New Deal and No Deal in the Panthers-Rock Hill bankruptcy case


ROCK HILL, SC (WBTV) – Carolina Panthers owner David Tepper has taken a new approach to the bankruptcy case of his real estate company that opens up an easy road for contractors but a harder road for taxpayers. Tepper’s GT Real Estate has filed a new reorganization plan that excludes initial offers for Rock Hill and York County. GT Real Estate says the city and county chose tough litigation and unreasonable demands instead.

In the new depositGT Real Estate says the city and county have no claims for the $20 million and $21 million, respectively, that contributed to the project, saying the money was transferred without any obligation.

“Unfortunately, the City and County have instead chosen to pursue a flawed litigation strategy, making exorbitant and unreasonable demands far beyond their rights,” a GTRE spokesperson wrote in a statement.

The new plan submitted by GT Real Estate would require the city and county to pursue the debts through normal bankruptcy court proceedings. According to the filing, York County was seeking to recover more than $80 million, including $43 million in damage to Mt. Gallant Road and $38 million in lost tax revenue. WBTV previously reported that Rock Hill was pursuing a hearing on the 2004 rule to open GT Real Estate to discovery and also filed a new lawsuit seeking damages from GT Real Estate and accusing the company of fraud.

The new reorganization plan would still have to be approved by a judge.

The new filing follows a WBTV investigation that raises questions about whether the bonding deal between Tepper’s company and Rock Hill was doomed from the start. Last week, the City of Rock Hill filed its own lawsuit alleging Tepper’s GT Real Estate had fraudulent intent throughout negotiations that ultimately failed.

The whole deal fell apart with construction halted, defaults issued and GT Real Estate filing for bankruptcy, all in the space of six months in 2022.

In the latest reorganization plan filed earlier this month, GT Real Estate structured a plan it said would fully repay nearly all debtors.

• $60.5 million in cash funded in a settlement trust for the benefit of contractors, subcontractors and general unsecured creditors, which GTRE believes will be sufficient to fully pay all permitted claims;

• $21.165 million in cash to repay York County for all amounts it has contributed to the project, plus interest; and

• $20.0 million or more of the net proceeds available (after cleanup and major claims) from the sale of real estate to make payments to the Town of Rock Hill.

The amount for contractors and subcontractors is the only part that remains intact in the new regime.

In response, Rock Hill City Council voted last Wednesday to file a lawsuit against GT Real Estate, which sent a strong message that they would choose a different option than that offered by Tepper’s company.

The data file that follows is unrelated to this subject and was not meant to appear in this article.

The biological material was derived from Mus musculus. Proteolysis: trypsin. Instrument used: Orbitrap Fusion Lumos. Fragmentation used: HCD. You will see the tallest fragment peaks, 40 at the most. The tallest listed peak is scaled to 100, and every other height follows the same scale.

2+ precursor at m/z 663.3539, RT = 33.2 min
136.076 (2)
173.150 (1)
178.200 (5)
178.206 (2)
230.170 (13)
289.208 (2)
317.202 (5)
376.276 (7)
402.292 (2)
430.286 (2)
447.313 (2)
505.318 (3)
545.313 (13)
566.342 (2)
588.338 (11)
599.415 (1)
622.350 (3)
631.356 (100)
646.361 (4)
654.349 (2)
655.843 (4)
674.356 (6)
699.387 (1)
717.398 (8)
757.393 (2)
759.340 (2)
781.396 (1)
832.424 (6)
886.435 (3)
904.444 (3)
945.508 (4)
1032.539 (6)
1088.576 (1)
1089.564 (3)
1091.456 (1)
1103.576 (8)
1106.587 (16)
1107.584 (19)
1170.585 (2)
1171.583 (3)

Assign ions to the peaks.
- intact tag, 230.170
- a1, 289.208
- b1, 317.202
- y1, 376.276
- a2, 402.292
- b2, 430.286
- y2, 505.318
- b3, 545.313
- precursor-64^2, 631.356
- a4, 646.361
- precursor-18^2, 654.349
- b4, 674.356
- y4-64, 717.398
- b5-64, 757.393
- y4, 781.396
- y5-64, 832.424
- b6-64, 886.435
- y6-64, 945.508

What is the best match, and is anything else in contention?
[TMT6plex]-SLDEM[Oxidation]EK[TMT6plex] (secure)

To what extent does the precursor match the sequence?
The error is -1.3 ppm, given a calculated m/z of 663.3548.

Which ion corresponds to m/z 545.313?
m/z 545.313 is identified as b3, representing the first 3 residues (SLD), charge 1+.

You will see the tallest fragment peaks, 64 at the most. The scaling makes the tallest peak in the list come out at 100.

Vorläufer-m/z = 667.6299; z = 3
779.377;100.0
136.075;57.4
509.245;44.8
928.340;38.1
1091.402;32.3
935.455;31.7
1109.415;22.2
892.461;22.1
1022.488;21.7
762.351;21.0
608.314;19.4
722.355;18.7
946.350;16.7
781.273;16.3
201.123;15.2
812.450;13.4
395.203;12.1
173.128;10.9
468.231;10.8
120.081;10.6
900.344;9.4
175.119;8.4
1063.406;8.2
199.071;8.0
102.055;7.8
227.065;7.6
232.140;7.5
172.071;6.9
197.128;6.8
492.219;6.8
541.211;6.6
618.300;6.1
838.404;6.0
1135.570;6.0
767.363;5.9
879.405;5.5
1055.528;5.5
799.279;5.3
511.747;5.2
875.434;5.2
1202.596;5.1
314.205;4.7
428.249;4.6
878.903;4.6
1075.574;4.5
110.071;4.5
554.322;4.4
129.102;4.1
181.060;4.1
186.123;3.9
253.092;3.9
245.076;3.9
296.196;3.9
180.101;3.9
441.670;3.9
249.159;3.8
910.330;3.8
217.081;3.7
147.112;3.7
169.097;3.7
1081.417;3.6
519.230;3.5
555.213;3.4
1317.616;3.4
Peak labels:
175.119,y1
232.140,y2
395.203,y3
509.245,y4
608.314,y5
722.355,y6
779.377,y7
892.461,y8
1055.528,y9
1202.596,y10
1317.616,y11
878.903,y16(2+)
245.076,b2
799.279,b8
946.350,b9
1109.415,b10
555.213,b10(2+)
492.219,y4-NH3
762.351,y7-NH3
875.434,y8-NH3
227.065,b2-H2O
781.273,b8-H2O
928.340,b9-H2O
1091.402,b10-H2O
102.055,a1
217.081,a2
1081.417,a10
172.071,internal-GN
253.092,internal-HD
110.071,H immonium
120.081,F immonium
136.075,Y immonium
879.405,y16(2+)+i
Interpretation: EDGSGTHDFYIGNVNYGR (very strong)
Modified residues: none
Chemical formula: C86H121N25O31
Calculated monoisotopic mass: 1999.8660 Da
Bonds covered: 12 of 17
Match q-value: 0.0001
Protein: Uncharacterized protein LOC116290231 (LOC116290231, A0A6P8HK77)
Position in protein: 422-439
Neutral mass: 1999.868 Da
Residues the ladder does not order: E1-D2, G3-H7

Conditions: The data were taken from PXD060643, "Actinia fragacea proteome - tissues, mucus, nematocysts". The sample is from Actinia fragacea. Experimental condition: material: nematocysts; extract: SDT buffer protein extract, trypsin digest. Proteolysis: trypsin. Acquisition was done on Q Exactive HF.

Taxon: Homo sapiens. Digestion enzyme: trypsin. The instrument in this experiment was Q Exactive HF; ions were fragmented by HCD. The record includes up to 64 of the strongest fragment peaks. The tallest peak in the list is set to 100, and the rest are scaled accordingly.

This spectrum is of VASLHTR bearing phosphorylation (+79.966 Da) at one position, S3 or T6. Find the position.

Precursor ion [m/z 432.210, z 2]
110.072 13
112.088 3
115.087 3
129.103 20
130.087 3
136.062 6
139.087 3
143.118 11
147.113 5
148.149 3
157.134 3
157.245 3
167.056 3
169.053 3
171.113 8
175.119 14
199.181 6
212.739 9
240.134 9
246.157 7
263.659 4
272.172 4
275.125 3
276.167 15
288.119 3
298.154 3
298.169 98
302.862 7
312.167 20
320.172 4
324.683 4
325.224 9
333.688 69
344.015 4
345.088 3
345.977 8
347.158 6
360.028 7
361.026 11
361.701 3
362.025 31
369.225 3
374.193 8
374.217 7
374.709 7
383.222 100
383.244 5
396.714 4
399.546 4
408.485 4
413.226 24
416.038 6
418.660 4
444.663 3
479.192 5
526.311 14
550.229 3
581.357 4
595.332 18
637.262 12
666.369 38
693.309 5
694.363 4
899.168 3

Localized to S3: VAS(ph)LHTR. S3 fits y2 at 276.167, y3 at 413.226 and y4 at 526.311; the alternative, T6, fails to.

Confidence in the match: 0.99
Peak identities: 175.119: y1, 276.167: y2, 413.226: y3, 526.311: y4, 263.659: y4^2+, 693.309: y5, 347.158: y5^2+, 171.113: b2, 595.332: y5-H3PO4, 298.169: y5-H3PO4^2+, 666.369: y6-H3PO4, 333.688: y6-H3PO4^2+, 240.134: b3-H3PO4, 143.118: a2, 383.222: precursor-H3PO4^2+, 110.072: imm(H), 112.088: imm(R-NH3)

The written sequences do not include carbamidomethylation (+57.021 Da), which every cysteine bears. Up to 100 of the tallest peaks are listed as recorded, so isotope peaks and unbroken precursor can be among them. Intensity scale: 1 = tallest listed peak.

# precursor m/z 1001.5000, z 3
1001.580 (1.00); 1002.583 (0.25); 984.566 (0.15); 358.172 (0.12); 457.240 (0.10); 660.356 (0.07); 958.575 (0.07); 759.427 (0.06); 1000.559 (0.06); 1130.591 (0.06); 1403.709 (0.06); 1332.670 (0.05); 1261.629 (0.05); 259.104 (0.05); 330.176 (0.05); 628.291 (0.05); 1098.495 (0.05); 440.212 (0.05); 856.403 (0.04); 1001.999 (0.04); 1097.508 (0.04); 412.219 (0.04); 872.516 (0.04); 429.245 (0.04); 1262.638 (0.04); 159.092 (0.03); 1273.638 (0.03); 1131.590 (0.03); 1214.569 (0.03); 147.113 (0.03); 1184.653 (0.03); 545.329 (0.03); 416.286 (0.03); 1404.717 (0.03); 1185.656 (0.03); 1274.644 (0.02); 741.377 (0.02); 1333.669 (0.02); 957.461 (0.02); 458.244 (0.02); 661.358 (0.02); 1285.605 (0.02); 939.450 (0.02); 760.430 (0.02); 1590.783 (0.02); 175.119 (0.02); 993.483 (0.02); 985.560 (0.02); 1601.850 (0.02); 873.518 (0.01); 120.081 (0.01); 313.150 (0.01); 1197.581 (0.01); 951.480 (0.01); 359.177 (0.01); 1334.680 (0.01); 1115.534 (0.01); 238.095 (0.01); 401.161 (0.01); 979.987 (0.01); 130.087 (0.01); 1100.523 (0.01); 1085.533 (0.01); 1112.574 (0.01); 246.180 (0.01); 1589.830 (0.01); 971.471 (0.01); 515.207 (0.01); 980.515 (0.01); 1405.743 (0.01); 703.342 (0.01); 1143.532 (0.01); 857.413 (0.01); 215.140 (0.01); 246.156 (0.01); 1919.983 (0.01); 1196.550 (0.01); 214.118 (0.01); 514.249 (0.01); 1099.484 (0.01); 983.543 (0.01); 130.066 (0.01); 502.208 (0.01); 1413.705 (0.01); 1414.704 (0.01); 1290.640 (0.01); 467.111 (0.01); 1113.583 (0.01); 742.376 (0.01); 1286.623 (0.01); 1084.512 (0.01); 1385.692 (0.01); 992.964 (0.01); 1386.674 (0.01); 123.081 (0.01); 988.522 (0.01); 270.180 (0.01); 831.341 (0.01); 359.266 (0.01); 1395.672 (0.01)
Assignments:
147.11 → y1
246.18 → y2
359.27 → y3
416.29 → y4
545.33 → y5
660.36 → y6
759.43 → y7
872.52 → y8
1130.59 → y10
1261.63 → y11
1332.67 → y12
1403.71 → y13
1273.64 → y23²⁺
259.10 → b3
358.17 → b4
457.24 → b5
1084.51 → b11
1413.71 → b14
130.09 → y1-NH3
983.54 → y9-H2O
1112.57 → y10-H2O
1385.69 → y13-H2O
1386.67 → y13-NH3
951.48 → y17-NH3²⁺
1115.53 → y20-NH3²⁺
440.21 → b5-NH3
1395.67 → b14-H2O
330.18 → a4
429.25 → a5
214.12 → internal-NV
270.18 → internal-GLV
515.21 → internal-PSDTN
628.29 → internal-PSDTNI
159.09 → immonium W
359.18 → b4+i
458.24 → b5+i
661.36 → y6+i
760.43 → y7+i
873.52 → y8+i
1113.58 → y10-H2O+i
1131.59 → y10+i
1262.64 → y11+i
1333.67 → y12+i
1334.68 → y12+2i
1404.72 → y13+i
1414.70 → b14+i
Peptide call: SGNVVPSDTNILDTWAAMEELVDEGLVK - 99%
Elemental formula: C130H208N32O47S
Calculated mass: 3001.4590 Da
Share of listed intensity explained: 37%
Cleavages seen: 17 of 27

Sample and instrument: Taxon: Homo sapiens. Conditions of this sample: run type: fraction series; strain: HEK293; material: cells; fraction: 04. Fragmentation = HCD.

The complaint says Tepper’s GT Real Estate company had “conflicting financial demands” by wanting more public investment but refusing to back bonds in case the project went south. The city says GT Real Estate wanted $225 million in bond proceeds, but was only willing to contribute $500 million in private investment.

The full complaint can be read here.

The city is seeking a jury trial and is seeking actual damages of $20 million, compensatory and punitive damages, and rights to property now controlled by GTRE.

On Tuesday, a WBTV investigation raised questions about whether the project was doomed from the start. The investigation revealed that the amount of bonds accepted by Rock Hill was far more of a public investment than other similar projects and simultaneously bypassed key oversight steps.

Despite the concerns expressed by the City of Rock Hill in its own complaint, the city still signed an agreement after more than eight months of trial and failure to obtain the vital equipment it needed from GT Real Estate to issue the bonds.

In response to the WBTV report, a spokesperson for Rock Hill wrote in an email, “The City Council looks forward to the day when judgment is rendered on the facts that will be presented in court. “


Press statement

“GTRE today filed an amended reorganization plan to respond to stakeholder feedback to the original plan filed in August. GTRE’s original reorganization plan would have paved the way for all creditors, including the city and county, to receive generous payments on an accelerated basis. Trade creditors have engaged constructively with GTRE, and their treatment under the amended plan of reorganization remains unchanged. Unfortunately, the city and county instead chose to pursue a flawed litigation strategy, making exorbitant and unreasonable demands far beyond their rights. Under the amended plan of reorganization, the city and county are treated the same in accordance with their rights under the bankruptcy code and without the concessions that had previously been granted. These changes are intended to prevent the city and county from further undermining the confirmation process and delaying payment of the $60.5 million that has been set aside to pay trade creditors.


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